Turkish police have begun questioning about 50 military officers detained on Monday over an alleged plot to destabilise the country and trigger a coup to topple the government.
Retired commanders of the air force and navy and the former deputy armed forces chief were among those being interrogated by police following raids in Istanbul, Ankara and Izmir.
All the detainees were reported to have been brought to Istanbul, with some being questioned at the city's police headquarters and others having been brought to an Istanbul court on Tuesday morning.
The dawn swoop has fuelled political strains and unsettled financial markets in the country, adding to tensions generated by a clash between the ruling AK Party and the secularist army and judiciary.
General Ilker Basbug, the head of Turkey's armed forces, has postponed a trip to Egypt as a result of the investigation.
The AFP news agency reported that seventeen retired generals, including Ibrahim Firtina, the former head of the airforce and Ozden Ornek, a former navy chief, as well as four active-duty admirals were among those detained.
The operation has brought condemnation by opposition figures.
"This is not a legal process. This is apparently a sheer process of political showdown," said Deniz Baykal, head of the main opposition Republican People's Party.
Devlet Bahceli, another opposition leader and head of the Nationalist Action Party, accused the government of carrying out a "political vendetta" and urged the sides to refrain from making inflammatory statements that could further fuel the tensions.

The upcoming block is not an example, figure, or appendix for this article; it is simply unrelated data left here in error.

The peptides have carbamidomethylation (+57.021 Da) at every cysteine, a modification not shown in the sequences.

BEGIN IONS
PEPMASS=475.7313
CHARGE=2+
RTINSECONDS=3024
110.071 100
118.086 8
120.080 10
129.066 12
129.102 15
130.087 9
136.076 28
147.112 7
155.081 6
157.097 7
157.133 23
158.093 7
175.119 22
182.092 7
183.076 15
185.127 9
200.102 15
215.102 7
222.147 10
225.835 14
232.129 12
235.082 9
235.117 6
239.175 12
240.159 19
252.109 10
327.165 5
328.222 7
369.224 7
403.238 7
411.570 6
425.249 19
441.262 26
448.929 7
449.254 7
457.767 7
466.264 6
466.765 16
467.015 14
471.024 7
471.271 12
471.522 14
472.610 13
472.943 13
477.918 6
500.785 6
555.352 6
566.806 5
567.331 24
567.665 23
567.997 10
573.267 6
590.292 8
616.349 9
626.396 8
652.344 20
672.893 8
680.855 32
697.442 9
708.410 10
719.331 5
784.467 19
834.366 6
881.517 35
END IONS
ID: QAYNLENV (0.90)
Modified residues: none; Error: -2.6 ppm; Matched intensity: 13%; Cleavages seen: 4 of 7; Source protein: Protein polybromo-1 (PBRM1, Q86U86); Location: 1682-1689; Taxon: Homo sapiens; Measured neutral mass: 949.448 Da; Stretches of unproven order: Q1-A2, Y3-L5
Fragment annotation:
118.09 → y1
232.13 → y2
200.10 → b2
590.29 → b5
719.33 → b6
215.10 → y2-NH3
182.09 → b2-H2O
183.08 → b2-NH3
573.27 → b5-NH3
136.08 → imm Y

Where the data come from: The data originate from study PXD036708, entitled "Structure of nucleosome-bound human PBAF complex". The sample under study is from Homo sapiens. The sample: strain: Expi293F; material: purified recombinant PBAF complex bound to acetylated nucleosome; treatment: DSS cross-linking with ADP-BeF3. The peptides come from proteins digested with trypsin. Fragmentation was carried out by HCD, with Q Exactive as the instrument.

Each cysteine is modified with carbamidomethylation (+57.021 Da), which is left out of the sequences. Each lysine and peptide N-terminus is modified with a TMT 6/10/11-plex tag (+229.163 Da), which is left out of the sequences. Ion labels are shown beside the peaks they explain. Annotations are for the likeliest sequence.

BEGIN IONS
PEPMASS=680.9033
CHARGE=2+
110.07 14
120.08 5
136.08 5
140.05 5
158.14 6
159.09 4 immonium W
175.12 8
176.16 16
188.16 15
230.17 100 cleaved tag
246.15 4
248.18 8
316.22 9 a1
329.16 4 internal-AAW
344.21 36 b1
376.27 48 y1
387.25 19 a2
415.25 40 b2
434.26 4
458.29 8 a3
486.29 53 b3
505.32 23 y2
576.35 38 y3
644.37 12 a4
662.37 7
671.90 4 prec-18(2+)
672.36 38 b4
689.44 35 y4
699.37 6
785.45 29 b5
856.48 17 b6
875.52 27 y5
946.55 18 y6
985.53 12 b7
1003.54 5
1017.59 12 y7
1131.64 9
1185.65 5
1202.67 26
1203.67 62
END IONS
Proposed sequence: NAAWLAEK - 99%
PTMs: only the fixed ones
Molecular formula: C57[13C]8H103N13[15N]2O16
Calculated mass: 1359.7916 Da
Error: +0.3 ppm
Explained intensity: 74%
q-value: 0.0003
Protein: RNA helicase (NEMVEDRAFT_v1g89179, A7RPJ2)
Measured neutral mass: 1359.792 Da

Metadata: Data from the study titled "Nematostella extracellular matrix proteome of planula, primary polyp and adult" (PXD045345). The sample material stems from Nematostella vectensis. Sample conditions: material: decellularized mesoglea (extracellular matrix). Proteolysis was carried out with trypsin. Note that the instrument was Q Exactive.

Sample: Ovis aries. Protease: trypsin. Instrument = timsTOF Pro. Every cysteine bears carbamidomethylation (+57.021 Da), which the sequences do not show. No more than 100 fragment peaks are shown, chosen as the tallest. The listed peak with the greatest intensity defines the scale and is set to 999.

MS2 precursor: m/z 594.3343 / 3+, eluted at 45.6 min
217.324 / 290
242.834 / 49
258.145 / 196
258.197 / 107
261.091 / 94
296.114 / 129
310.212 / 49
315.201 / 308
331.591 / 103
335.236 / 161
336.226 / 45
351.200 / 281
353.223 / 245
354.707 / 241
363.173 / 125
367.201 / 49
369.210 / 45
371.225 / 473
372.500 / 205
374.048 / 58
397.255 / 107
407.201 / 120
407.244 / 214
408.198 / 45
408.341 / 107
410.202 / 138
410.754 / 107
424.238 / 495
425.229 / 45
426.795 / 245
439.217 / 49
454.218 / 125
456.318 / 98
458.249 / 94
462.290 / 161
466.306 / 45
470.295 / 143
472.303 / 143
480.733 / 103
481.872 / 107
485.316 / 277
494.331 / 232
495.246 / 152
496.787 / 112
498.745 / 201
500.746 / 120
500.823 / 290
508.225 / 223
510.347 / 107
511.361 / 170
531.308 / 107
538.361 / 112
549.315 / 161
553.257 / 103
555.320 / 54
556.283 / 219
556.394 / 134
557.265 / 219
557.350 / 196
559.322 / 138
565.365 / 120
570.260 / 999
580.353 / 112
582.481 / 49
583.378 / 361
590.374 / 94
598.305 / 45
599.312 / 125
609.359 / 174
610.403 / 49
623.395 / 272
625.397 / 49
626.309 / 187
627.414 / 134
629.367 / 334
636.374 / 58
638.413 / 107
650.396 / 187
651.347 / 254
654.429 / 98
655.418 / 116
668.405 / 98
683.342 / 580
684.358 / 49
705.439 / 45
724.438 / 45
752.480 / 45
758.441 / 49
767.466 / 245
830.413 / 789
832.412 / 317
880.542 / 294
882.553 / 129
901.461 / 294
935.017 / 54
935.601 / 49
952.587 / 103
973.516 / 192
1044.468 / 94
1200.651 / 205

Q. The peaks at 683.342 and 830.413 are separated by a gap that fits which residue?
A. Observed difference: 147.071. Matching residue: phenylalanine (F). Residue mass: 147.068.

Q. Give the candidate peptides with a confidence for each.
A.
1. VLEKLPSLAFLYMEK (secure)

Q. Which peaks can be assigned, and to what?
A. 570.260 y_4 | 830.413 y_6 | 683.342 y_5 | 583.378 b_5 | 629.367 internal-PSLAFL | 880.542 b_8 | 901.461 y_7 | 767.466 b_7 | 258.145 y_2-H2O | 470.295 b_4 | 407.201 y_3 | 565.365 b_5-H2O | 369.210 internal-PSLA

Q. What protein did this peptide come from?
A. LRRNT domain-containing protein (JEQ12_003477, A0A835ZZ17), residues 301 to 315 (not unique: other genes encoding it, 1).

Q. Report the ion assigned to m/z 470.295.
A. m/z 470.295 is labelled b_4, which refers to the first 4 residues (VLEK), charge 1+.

The arrests are believed to be linked to a purported 2003 plot to discredit the AKP government, a plan revealed by the Taraf newspaper in January.
The plan, codenamed Sledgehammer, involved bombing two Istanbul mosques and escalating tensions with Greece by forcing Greek jets to down a Turkish plane over the Aegean Sea.
The act would have been an attempt to show the Turkish government as inept, according to documents obtained by Taraf.
The Turkish army said the documents were discussed in a seminar on war-time contingency plans, but denied they represented a coup plot.
Anita McNaught, Al Jazeera's correspondent in Istanbul, said: "When the head of the military last spoke to the public on the subject he appealed to their common sense.
"He said how could army that chants 'Allah' when it orders its troops into battle be the same army that could possibly conceive of bombing a mosque and injuring Muslims at prayer.
"But it seems that those allegations may have foundations and that's what the investigations are about.
"And we're expecting some of them [those detained] to come to some sort of court hearing this week."
The armed forces have ousted four governments since 1960 and such an operation against them would have been unimaginable until recent years.
Under EU pressure, however, Erdogan has dramatically curtailed the military's power and reinforced its place under civilian rule.
Other senior military officers have been indicted on charges of planning a separate plot by a far-right group known as "Ergenekon" to overthrow the government.
That trial is ongoing. Critics of the government say the Ergenekon case has been used to target political opponents.
The Turkish lira and shares weakened in early trading as the investigation hurt investor sentiment.